THX, werner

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Personally, I try to keep my signals well within the measuring range, as I have seen too much strangeness when operating on the upper or lower bounds.
Your result of 2039 is undesirable but not surprising as you are operating beyond the measuring range.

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Ok, sounds good...

I'm justing thinking about the following:
I trigger the ADC with the internak ITimer every second. How is it guaranteed, that in the case of calling the function GetADCValue and therefore reading out the results no conversion takes place at the same time? I am thinking about this, because i think it isn't allowed to read out the values when a new result is written?

Thank You!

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In the datasheet I did not find any timing restrictions to read the RESn registers.

Note that adcifa_get_values_from_sequencer(,,) will exit and return ADCIFA_STATUS_NOT_COMPLETED if a conversion is in progress.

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Thank, I've recognized this...

But I'm not shure, wheter my new code is correct or not:

S16 GetAdcValues (U8 channel_ID)
{
	S16 adc_values[ADC_CHANNELS];
	
	while(adcifa_get_values_from_sequencer(&AVR32_ADCIFA,ADCIFA_SEQ0,©_of_seq_options,adc_values) != ADCIFA_STATUS_COMPLETED)
	{
		// wait until sequencer completed conversions
	}
	
	return adc_values[channel_ID];
}

Does this code guarantees, that writing a new result and reading this result don't takes place simultanously?

Thanks, werner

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adcifa_get_values_from_sequencer() is only going to return ADCIFA_STATUS_NOT_COMPLETED while the first sequence is running. After that, it'll return ADCIFA_STATUS_COMPLETED and update the result array regardless of the actual sequencer state. Even if the ITIMER triggers a new conversion, adcifa_get_values_from_sequencer() is going to return ADCIFA_STATUS_COMPLETED and update the result array, possibly with a mix of data from the ongoing conversion and the previous conversion, depending on how far along the conversion has progressed at that time.

This is solely a "feature" of the driver implementation, as the ADCIFA hardware is ALLOT more capable then what this driver makes it seem like. I absolutely love this new ADC compared to the ones used in UC3A and UC3B chips. It's just too bad the reference driver is so limited.

To really make it shine, the ADCIFA should run be run in DMA and interrupt-driven mode.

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DukerX, you are correct., I forgot that the end-of-sequence and end-of-conversion flags must be be manually cleared.

Werner13, I do not see a problem with simultaneous conversion and reading.
(It can be a problem in some circumstances on the AVR8 processors which require several instructions to produce a 16-bit result from 8-bit registers)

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Hello,

Does this mean, that I could leave my function GetADCValues as it is and havn't to think about problems?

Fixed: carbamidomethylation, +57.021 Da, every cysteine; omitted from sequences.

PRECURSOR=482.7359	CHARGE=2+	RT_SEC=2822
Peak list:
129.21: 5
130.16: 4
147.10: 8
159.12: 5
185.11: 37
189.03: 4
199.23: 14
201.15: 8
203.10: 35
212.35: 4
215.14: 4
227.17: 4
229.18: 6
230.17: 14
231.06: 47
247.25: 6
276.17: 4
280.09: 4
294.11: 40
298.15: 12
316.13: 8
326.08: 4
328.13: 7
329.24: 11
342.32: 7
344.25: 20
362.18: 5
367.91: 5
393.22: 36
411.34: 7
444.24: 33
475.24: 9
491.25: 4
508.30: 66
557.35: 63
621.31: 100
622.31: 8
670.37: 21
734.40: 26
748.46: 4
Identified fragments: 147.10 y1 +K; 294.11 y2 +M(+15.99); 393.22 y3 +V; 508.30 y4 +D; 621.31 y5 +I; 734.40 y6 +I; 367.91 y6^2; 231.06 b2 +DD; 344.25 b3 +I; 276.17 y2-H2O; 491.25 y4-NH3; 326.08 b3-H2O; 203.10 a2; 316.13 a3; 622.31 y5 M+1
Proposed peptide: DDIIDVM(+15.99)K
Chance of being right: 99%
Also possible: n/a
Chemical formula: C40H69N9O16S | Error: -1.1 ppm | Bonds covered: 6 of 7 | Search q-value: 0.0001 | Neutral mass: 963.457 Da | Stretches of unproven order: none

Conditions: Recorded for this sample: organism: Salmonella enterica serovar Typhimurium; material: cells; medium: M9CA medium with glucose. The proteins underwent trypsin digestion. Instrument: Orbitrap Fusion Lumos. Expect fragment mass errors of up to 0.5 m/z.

Thanks!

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Depends on how you define problems... If reading samples not knowing if it is the ones you've already read before, or if no new sampling has happened at all, or if you have missed samples in between readings doesn't qualify as problems, then yes you should be OK.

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Ok,
I think in this case this is no problem, because accurate and fast measurements aren't really necessary. This are measurements for a control of temperature and current. If a new value is recognized some seconds later, this doesn't really matters.

I justed worried about the fact, that a conversion overwrites the result while reading out, and so random values occur in the result (because e.g. th LSB is from the old value and the rest from the new...)

Greets, thx werner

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Hello all, I'm trying to do some basic ADC temperature readings, for now all i can read is FF FF values, i did some debugging and found that in my program, the function "adcifa_start_sequencer" is filling all of sequencer 0 result registers with 0xFFFFFFF. does anyone have an idea of why this may be happenning ?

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Semi colon on line 47 perhaps?
.
Seriously, how do you expect anyone to help if you don't show the code?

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My bad, Sorry.

Last Edited: Sat. Jun 24, 2017 - 09:12 PM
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How to properly post source code: http://www.avrfreaks.net/comment...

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#include <asf.h>
#include <user_board.h>
#include <stdio.h>
#include <math.h>
#include <stdint.h>
#include "power_clocks_lib.h"

 

#define TEMP_CONST_A                                   1.12766979300187e-3
#define TEMP_CONST_B                                   2.34444184128213e-4
#define TEMP_CONST_C                                   8.47692130592308e-8
#define DEFAULT_ADC_VREF                            3.2
#define ALT_ADC_VREF                                    1.8
#define R0                                                       10000
#define KELVIN_TO_CELSIUS                           273
#define CALIBRATION_ADCIFA_NB_SEQ           8

 

uint8_t tx_length = 2;
uint8_t i;
volatile uint16_t adc_val;
float_t adc_vref = 3.2;
volatile uint8_t *char_ptr;
volatile uint16_t adcifa_values[8];
uint8_t temperature1 [2];

 

// PIN mapping.
const gpio_map_t USART_GPIO_MAP =
{
    #if defined(AVR32_USART3)
    {83, 5},
    
    {84, 5},